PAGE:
BluRay/DVD Reviews


By • Dec 14th, 2014 •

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By 1957, the movie-going public (or at least those near big cities) were familiar with Cinerama and the pure, visceral experience it provided. Cinerama used a rig that combined three cameras shooting specialized film, and required four projectors to play; three for the image, one for the seven-track stereophonic sound. The three-paneled image was displayed on a deeply-curved screen, and was meant to wrap around the viewers’ peripheral vision, making them feel like they were inside the film itself, and giving the images an even greater sense of depth (“3D without the glasses” was a moniker used to describe the experience). Few venues in the world played Cinerama, but the films made in the process were box office hits, with the debut film, THIS IS CINERAMA, selling out every evening showing for a year straight at the Broadway Theater in New York.

Cinerama films could roughly be categorized as travelogues (although Lowell Thomas loathed that term). The main point of them was showing the viewers exotic locales and incredible images. SEARCH FOR PARADISE, the fourth feature in the three-panel process, explores the Karakoram mountains, the Himalayas, the Forbidden Kingdom of Hunza, the rapids of the Indus River, the Shalimar Gardens of Kashmir, Katmandu, and finally, an Air Force base. The opening sequences in the Karakoram mountains in particular are jaw-droppingly beautiful, while the portions in Katmandu run a little long. There’s plenty of spectacle, and some very cheesy songs that instantly date the film to the 1950s. Overall, if you’re familiar with the Cinerama catalog, you kind of know what you’re getting into at this point. Those of us who enjoy it though, can’t get enough of it.

For the past three years, Flicker Alley, in association with David Strohmaier and the newly-rechristened Cinerama Inc., have been slowly releasing the three-panel Cinerama catalog on Blu-Ray, and have knocked it out of the park with each release. Even though most of the Cinerama films have been transferred from secondary sources (most of the original elements are either severely damaged, faded, or simply don’t exist anymore), the picture quality is always amazing, and the amount of color and detail they’ve been able to conjure out of faded prints with such a limited budget and tight schedule is mind-boggling. The restoration demos on each release show the amount of care that goes into the process. The expansive soundtracks are also lovingly recreated in 5.1, and have a surprising amount of depth and surround activity to them.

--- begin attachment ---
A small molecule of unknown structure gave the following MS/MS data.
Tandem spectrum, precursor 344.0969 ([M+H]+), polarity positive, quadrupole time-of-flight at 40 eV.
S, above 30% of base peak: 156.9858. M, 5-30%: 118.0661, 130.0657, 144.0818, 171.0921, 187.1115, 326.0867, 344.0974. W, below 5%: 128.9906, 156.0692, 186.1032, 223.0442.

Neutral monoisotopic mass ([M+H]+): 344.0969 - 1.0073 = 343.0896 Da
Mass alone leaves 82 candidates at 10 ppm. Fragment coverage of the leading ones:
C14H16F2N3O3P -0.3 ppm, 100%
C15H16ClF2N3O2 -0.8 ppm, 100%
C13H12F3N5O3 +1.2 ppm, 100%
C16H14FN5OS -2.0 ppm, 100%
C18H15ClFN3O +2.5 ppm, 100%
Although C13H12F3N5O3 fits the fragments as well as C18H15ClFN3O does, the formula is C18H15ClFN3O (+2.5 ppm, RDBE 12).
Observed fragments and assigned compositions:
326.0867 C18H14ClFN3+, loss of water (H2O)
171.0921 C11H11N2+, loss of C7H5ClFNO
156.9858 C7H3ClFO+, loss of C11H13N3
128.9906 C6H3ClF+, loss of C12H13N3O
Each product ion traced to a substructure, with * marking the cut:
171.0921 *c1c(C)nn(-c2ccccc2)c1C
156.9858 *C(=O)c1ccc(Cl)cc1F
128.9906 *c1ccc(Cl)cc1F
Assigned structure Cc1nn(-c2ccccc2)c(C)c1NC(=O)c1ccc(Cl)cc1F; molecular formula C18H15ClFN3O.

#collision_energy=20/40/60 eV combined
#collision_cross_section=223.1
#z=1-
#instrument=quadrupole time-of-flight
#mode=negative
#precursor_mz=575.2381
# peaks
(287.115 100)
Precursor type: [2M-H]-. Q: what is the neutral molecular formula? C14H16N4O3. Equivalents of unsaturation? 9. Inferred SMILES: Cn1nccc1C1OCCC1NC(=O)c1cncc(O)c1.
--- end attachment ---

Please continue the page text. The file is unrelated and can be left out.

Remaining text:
The most-touted supplement on SEARCH FOR PARADISE is a Cinerama short made in 2012, using a repaired Cinerama camera rig entitled IN THE PICTURE. This short beautifully imitates the chipper style and larger-than-life approach of the three-panel Cinerama features as two tourists visit Los Angeles landmarks. IN THE PICTURE is accompanied by a making-of documentary, THE LAST DAYS OF CINERAMA, which provides a great look at the extreme difficulty of shooting in the format, especially now in the age of instant video playback and light cameras.

The rest of the supplements are rounded out by some 16mm home movies made during the Nepal sequence and the finale at the Air Force base. There’s also a lengthy interview with Otto Lang, originally conducted for the excellent documentary CINERAMA ADVENTURE, in which he extensively discusses the Cinerama features and tells some amusing anecdotes. As usual with the Flicker Alley/Cinerama releases, there’s also the ‘breakdown reel’, which was shown to audiences whenever there was a technical difficulty with the projection, and a booklet that recreates the program handed out to audiences back in 1957.

Flicker Alley and Cinerama Inc. have carved out a fantastic little niche with these releases, and SEARCH FOR PARADISE continues a string of outstanding home video presentations. Anyone interested in the age of roadshows and large-format filmmaking owes it to themselves to check out another great Cinerama release. Even without the benefit of a huge, curved screen, these films still have plenty of visual panache and spectacle.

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